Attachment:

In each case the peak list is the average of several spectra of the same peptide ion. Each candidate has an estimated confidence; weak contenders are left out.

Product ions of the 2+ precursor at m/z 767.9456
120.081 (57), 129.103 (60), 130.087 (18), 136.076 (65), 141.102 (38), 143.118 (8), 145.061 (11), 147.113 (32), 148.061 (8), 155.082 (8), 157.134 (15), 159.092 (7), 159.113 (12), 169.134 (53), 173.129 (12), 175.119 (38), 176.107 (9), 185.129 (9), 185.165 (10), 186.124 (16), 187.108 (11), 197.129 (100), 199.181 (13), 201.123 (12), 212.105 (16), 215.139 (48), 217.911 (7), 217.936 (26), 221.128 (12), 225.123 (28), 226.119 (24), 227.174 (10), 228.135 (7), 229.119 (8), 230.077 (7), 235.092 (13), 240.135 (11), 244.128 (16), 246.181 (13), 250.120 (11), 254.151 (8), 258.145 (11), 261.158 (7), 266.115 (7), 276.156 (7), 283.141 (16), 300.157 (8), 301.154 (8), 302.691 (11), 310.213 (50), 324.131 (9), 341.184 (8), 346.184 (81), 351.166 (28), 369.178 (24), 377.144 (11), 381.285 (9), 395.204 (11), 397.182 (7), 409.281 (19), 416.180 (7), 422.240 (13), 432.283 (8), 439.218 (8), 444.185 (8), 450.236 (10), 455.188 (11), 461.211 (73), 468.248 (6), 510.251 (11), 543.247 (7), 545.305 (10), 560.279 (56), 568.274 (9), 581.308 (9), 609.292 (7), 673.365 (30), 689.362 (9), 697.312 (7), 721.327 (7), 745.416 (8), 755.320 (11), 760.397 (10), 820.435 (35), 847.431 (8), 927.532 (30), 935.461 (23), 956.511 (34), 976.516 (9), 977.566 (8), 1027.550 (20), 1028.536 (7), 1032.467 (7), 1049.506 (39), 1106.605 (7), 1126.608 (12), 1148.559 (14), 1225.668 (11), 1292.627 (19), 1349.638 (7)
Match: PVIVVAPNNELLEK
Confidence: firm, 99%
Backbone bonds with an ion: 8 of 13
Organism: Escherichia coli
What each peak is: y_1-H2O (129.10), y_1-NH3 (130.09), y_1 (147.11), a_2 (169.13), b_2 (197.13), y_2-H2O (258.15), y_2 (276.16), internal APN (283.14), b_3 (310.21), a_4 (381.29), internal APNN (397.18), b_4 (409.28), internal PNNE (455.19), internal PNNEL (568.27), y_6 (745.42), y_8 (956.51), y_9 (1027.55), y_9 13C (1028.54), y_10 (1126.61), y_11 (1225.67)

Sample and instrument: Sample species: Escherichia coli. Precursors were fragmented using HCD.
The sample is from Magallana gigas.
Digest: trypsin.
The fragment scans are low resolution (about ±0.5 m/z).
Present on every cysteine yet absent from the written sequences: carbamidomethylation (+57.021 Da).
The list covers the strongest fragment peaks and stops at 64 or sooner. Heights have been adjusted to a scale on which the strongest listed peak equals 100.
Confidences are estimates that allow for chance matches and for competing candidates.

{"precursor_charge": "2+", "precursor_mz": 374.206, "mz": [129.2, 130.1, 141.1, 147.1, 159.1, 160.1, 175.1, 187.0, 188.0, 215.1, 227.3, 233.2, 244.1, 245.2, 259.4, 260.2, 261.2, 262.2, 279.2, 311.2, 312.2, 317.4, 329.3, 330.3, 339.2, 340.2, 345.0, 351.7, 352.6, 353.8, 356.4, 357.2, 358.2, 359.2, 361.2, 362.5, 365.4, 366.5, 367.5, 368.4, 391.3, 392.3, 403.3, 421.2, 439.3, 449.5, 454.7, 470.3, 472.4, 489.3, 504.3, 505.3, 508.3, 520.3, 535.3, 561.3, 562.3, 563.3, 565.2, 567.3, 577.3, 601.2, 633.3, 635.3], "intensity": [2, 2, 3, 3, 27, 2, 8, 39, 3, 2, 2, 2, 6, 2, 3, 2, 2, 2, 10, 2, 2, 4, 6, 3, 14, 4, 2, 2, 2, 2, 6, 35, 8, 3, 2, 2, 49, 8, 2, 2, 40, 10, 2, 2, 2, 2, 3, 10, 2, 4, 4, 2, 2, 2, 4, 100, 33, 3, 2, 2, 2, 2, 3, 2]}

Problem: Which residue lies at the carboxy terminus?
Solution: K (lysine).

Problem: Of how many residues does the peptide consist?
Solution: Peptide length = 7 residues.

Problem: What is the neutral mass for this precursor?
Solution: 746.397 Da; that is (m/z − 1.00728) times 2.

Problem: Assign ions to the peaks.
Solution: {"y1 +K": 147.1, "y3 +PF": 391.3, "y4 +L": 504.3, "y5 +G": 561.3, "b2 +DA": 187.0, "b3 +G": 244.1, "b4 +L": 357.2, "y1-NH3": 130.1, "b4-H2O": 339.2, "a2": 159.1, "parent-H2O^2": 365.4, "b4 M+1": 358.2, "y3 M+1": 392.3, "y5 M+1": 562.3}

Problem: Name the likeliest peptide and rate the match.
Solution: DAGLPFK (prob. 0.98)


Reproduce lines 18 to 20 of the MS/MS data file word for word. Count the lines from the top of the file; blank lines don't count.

Solution: K (lysine).

Problem: Of how many residues does the peptide consist?
Solution: Peptide length = 7 residues.